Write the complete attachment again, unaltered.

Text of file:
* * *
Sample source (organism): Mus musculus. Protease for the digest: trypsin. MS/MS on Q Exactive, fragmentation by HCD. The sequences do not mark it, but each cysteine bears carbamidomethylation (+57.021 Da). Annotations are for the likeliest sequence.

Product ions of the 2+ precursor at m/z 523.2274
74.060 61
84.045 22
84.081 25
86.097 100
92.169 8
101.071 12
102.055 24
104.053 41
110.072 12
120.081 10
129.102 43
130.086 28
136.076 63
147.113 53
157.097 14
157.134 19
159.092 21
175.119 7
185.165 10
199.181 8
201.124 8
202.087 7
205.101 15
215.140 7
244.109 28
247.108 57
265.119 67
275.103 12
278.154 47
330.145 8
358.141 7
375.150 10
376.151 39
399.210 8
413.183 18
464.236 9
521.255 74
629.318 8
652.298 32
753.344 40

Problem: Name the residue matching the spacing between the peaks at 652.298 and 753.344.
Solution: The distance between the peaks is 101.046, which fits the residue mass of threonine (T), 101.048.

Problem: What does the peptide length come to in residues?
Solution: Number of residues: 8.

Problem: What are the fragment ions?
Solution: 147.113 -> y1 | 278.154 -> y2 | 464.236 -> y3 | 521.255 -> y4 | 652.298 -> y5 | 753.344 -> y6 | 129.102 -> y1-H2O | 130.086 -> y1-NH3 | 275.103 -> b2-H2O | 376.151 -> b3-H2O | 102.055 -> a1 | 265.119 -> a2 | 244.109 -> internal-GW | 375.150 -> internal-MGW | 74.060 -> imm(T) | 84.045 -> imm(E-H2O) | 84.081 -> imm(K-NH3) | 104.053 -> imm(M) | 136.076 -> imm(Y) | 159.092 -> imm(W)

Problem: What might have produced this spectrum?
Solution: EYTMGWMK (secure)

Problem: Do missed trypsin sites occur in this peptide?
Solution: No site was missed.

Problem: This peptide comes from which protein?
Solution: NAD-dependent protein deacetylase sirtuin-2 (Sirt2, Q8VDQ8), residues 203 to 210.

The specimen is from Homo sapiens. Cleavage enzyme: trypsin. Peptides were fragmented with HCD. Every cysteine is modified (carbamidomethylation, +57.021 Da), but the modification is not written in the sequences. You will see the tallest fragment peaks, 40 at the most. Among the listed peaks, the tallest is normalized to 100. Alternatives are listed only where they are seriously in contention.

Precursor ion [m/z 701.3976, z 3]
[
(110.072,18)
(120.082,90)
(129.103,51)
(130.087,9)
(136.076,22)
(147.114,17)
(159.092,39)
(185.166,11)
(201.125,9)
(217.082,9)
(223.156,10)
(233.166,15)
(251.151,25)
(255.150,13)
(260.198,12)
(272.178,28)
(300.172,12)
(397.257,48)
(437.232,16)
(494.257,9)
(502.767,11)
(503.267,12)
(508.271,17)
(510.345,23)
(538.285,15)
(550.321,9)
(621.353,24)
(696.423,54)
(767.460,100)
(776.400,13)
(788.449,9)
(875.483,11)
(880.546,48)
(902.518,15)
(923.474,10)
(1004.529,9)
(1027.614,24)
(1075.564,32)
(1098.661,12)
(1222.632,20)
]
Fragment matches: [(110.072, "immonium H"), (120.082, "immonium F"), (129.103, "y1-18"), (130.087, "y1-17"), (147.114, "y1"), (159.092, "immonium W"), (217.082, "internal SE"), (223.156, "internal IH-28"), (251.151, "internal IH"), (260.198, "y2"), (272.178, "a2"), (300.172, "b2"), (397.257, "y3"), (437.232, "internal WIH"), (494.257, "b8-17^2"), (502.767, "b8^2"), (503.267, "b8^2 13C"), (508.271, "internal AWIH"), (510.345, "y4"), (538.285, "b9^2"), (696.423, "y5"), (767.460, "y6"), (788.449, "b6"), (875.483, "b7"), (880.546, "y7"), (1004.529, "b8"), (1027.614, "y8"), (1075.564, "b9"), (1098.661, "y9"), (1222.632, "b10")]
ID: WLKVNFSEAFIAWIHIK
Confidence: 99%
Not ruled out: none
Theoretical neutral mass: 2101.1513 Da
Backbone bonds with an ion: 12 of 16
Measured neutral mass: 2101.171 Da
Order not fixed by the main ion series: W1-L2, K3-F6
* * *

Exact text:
Sample source (organism): Mus musculus. Protease for the digest: trypsin. MS/MS on Q Exactive, fragmentation by HCD. The sequences do not mark it, but each cysteine bears carbamidomethylation (+57.021 Da). Annotations are for the likeliest sequence.

Product ions of the 2+ precursor at m/z 523.2274
74.060 61
84.045 22
84.081 25
86.097 100
92.169 8
101.071 12
102.055 24
104.053 41
110.072 12
120.081 10
129.102 43
130.086 28
136.076 63
147.113 53
157.097 14
157.134 19
159.092 21
175.119 7
185.165 10
199.181 8
201.124 8
202.087 7
205.101 15
215.140 7
244.109 28
247.108 57
265.119 67
275.103 12
278.154 47
330.145 8
358.141 7
375.150 10
376.151 39
399.210 8
413.183 18
464.236 9
521.255 74
629.318 8
652.298 32
753.344 40

Problem: Name the residue matching the spacing between the peaks at 652.298 and 753.344.
Solution: The distance between the peaks is 101.046, which fits the residue mass of threonine (T), 101.048.

Problem: What does the peptide length come to in residues?
Solution: Number of residues: 8.

Problem: What are the fragment ions?
Solution: 147.113 -> y1 | 278.154 -> y2 | 464.236 -> y3 | 521.255 -> y4 | 652.298 -> y5 | 753.344 -> y6 | 129.102 -> y1-H2O | 130.086 -> y1-NH3 | 275.103 -> b2-H2O | 376.151 -> b3-H2O | 102.055 -> a1 | 265.119 -> a2 | 244.109 -> internal-GW | 375.150 -> internal-MGW | 74.060 -> imm(T) | 84.045 -> imm(E-H2O) | 84.081 -> imm(K-NH3) | 104.053 -> imm(M) | 136.076 -> imm(Y) | 159.092 -> imm(W)

Problem: What might have produced this spectrum?
Solution: EYTMGWMK (secure)

Problem: Do missed trypsin sites occur in this peptide?
Solution: No site was missed.

Problem: This peptide comes from which protein?
Solution: NAD-dependent protein deacetylase sirtuin-2 (Sirt2, Q8VDQ8), residues 203 to 210.

The specimen is from Homo sapiens. Cleavage enzyme: trypsin. Peptides were fragmented with HCD. Every cysteine is modified (carbamidomethylation, +57.021 Da), but the modification is not written in the sequences. You will see the tallest fragment peaks, 40 at the most. Among the listed peaks, the tallest is normalized to 100. Alternatives are listed only where they are seriously in contention.

Precursor ion [m/z 701.3976, z 3]
[
(110.072,18)
(120.082,90)
(129.103,51)
(130.087,9)
(136.076,22)
(147.114,17)
(159.092,39)
(185.166,11)
(201.125,9)
(217.082,9)
(223.156,10)
(233.166,15)
(251.151,25)
(255.150,13)
(260.198,12)
(272.178,28)
(300.172,12)
(397.257,48)
(437.232,16)
(494.257,9)
(502.767,11)
(503.267,12)
(508.271,17)
(510.345,23)
(538.285,15)
(550.321,9)
(621.353,24)
(696.423,54)
(767.460,100)
(776.400,13)
(788.449,9)
(875.483,11)
(880.546,48)
(902.518,15)
(923.474,10)
(1004.529,9)
(1027.614,24)
(1075.564,32)
(1098.661,12)
(1222.632,20)
]
Fragment matches: [(110.072, "immonium H"), (120.082, "immonium F"), (129.103, "y1-18"), (130.087, "y1-17"), (147.114, "y1"), (159.092, "immonium W"), (217.082, "internal SE"), (223.156, "internal IH-28"), (251.151, "internal IH"), (260.198, "y2"), (272.178, "a2"), (300.172, "b2"), (397.257, "y3"), (437.232, "internal WIH"), (494.257, "b8-17^2"), (502.767, "b8^2"), (503.267, "b8^2 13C"), (508.271, "internal AWIH"), (510.345, "y4"), (538.285, "b9^2"), (696.423, "y5"), (767.460, "y6"), (788.449, "b6"), (875.483, "b7"), (880.546, "y7"), (1004.529, "b8"), (1027.614, "y8"), (1075.564, "b9"), (1098.661, "y9"), (1222.632, "b10")]
ID: WLKVNFSEAFIAWIHIK
Confidence: 99%
Not ruled out: none
Theoretical neutral mass: 2101.1513 Da
Backbone bonds with an ion: 12 of 16
Measured neutral mass: 2101.171 Da
Order not fixed by the main ion series: W1-L2, K3-F6